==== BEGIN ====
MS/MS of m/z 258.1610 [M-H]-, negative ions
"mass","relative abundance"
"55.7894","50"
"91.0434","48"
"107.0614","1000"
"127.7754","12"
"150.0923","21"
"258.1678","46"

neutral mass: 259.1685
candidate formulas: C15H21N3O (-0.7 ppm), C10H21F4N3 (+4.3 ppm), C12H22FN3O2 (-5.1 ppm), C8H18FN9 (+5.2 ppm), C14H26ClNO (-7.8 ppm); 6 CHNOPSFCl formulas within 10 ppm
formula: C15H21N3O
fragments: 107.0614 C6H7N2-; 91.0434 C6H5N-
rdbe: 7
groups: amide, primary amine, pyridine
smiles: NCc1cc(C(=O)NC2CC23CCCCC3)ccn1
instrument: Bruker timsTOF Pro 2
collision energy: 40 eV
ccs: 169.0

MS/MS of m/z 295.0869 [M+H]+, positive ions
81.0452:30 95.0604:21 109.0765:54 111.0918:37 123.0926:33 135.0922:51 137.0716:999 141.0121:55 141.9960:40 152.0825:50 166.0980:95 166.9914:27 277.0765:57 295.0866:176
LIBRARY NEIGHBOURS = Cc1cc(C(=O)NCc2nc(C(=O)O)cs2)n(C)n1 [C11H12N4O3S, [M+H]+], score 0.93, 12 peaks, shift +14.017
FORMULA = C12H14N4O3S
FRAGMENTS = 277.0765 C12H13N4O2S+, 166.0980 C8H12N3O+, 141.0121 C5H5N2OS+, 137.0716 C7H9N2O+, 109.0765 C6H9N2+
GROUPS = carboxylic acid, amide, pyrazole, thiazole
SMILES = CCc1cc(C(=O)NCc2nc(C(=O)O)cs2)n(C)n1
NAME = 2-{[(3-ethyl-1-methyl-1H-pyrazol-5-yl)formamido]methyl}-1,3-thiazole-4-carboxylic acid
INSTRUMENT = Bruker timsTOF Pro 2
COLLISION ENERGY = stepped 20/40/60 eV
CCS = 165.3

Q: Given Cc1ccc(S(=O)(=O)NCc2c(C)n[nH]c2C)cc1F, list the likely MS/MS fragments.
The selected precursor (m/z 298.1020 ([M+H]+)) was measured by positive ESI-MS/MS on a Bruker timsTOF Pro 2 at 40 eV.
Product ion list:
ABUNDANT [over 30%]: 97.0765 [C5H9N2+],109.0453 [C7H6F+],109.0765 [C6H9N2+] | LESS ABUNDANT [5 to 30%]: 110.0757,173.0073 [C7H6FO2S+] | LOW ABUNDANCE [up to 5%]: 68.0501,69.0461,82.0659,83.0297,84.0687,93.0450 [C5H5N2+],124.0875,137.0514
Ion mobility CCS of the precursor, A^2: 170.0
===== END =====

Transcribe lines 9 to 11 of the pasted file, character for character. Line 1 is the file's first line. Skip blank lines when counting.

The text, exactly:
neutral mass: 259.1685
candidate formulas: C15H21N3O (-0.7 ppm), C10H21F4N3 (+4.3 ppm), C12H22FN3O2 (-5.1 ppm), C8H18FN9 (+5.2 ppm), C14H26ClNO (-7.8 ppm); 6 CHNOPSFCl formulas within 10 ppm
formula: C15H21N3O